Housed inside a 16th century loggia, this covered market for luxury good (mainly leather now) is worth having a wander round. I purchased two awesome handbags whilst I was there for an incredible price, so have some fun haggling!

Florence City Break Guide

The focal point of the market is the Fontana del Porcellino, a bronze boar statue. Traditionally rubbing the nose brings fortune (obviously we did!), so over time, the statue has acquired a little shine in that spot!

Cost: Free

Where To Eat + Drink

Florence is a foodies paradise, largely because Tuscan food is a pure delight and that there is something so wonderful about eating simple Italian food, done the right way. Add in a cheeky Prosecco, Aperol Spritz or a glass of deep red wine and for me, you’ve got the perfect gastronomic experience.

It’s quite hard to find a bad meal, but the usual rules apply. The further off the beaten track you go the more likely you’ll find something less touristy, and you’ll find many a trattoria with cute outdoor seating down little side streets.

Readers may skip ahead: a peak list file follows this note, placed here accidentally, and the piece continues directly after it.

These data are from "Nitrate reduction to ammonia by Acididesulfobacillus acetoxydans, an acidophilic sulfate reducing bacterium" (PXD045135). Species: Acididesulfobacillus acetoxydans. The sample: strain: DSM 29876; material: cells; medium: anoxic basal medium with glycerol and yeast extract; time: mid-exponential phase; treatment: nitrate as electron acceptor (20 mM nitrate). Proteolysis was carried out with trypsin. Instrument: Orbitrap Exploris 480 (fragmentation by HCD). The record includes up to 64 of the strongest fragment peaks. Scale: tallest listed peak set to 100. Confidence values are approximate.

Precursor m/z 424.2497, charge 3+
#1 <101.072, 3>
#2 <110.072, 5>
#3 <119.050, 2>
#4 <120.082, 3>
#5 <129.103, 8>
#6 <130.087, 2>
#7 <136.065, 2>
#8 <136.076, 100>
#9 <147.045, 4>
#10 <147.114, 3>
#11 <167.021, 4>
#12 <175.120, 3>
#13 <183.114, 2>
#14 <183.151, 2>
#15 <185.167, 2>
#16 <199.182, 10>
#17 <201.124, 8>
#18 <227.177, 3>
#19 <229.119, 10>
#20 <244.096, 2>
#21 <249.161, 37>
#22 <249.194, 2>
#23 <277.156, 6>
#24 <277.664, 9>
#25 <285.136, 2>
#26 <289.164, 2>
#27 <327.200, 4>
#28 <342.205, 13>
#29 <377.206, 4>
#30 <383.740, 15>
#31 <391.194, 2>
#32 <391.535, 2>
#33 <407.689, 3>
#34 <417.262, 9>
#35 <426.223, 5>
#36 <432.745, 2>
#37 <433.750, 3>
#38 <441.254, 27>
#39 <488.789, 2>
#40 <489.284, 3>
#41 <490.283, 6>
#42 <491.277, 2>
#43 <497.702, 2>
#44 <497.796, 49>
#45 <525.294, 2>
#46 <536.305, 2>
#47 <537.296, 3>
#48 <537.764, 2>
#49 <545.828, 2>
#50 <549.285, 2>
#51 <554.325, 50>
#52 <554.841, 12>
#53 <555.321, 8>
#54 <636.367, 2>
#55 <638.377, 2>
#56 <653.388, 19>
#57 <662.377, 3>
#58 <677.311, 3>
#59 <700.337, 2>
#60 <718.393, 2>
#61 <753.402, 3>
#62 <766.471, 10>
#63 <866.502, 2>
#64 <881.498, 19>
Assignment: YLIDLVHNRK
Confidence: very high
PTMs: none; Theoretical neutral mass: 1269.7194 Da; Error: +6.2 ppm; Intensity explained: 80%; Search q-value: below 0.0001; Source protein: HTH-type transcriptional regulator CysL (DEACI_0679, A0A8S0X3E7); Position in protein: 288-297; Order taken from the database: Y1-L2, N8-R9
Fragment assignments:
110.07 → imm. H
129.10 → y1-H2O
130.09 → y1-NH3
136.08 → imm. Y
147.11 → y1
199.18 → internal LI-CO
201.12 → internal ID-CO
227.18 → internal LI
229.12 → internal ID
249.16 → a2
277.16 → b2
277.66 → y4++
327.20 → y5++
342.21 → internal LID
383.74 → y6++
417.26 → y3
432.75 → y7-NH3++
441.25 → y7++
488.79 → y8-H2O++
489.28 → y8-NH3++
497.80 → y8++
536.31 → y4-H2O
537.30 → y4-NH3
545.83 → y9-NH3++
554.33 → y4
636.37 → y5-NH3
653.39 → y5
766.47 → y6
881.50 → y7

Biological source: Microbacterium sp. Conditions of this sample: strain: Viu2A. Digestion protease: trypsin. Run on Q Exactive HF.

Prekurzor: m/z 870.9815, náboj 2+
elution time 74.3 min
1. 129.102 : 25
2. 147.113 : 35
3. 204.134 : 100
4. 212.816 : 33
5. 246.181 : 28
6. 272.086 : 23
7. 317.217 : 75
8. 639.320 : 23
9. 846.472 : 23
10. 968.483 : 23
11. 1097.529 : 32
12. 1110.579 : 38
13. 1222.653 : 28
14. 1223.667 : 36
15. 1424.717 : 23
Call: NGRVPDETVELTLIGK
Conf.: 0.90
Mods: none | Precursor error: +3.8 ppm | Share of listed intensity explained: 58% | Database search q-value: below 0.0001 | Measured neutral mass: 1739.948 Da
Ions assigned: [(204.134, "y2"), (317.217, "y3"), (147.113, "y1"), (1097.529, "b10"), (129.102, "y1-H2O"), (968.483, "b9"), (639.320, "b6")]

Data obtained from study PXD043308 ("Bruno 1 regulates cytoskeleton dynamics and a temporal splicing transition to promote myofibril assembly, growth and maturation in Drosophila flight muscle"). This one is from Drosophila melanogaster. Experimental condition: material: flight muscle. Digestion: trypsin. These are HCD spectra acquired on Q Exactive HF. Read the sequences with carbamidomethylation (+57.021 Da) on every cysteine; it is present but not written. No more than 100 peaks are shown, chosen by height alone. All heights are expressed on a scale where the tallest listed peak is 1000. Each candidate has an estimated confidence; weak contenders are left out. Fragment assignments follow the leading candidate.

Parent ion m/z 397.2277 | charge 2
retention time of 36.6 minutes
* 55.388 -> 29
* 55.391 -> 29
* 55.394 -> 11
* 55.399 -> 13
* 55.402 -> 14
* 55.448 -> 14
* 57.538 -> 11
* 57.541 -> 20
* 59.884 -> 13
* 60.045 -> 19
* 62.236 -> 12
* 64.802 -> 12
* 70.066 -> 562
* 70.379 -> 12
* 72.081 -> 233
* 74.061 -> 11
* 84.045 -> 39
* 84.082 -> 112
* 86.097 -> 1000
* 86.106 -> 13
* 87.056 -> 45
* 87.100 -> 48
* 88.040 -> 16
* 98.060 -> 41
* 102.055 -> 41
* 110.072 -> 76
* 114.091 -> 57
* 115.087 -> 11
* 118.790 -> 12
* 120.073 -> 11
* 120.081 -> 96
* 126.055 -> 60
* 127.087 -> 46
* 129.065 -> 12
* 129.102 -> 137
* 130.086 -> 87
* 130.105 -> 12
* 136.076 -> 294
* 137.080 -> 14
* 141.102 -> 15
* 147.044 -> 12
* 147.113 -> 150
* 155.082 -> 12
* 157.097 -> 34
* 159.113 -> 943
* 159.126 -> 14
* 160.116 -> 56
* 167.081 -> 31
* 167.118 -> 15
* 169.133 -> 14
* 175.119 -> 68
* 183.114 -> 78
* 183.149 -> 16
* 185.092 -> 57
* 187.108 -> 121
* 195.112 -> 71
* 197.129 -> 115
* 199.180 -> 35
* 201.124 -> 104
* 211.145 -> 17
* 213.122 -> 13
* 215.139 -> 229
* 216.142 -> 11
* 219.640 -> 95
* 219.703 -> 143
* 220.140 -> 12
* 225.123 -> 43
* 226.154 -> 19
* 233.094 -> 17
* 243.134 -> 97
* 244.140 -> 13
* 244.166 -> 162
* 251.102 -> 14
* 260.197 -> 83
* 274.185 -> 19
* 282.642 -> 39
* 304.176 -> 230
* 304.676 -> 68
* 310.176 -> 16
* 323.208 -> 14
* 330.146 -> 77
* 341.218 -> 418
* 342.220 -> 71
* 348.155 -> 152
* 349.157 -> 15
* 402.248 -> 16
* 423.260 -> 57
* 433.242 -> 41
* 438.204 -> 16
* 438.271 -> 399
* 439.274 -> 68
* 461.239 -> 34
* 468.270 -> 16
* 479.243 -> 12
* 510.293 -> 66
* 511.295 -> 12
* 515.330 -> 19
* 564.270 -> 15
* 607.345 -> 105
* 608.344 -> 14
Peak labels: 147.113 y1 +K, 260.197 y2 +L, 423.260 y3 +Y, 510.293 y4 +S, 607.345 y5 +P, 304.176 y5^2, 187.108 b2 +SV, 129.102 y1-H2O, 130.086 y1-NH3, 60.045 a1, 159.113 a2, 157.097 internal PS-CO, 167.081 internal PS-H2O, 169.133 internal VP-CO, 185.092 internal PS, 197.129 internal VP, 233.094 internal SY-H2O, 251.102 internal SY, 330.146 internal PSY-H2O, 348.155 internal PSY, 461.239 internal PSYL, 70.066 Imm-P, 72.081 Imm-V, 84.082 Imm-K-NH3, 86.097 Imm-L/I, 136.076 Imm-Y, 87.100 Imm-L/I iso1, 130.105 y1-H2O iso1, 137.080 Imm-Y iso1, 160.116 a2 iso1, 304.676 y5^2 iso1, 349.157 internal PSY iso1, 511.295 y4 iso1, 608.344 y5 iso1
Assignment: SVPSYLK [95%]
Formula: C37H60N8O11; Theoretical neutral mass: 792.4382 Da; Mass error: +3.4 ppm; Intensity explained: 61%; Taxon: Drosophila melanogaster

We may well have had time to visit Pitti Palace or the Boboli Gardens had we not discovered Boccardarno. After a hard climb up the hill (and a slightly easier one back down), we decided to treat ourselves to just a glass of Prosecco. Three hours later we were very comfortably holed up in a corner on our third or fourth glass (I mean, who is counting), laughing with the staff and enjoying an incredible plate of antipasti.

Florence City Break Guide

There are so many of these little hidden places in Florence, but if you are visiting the Piazzale Michelangelo I’d recommend popping in!

Ristorante Pizzeria Le Antiche Carrozze

This fast become our favourite restaurant in Florence, where we ate no less than three times. Good simple Tuscan food, not too expensive and with some excellent wine and breads to go with it.

Florence City Break Guide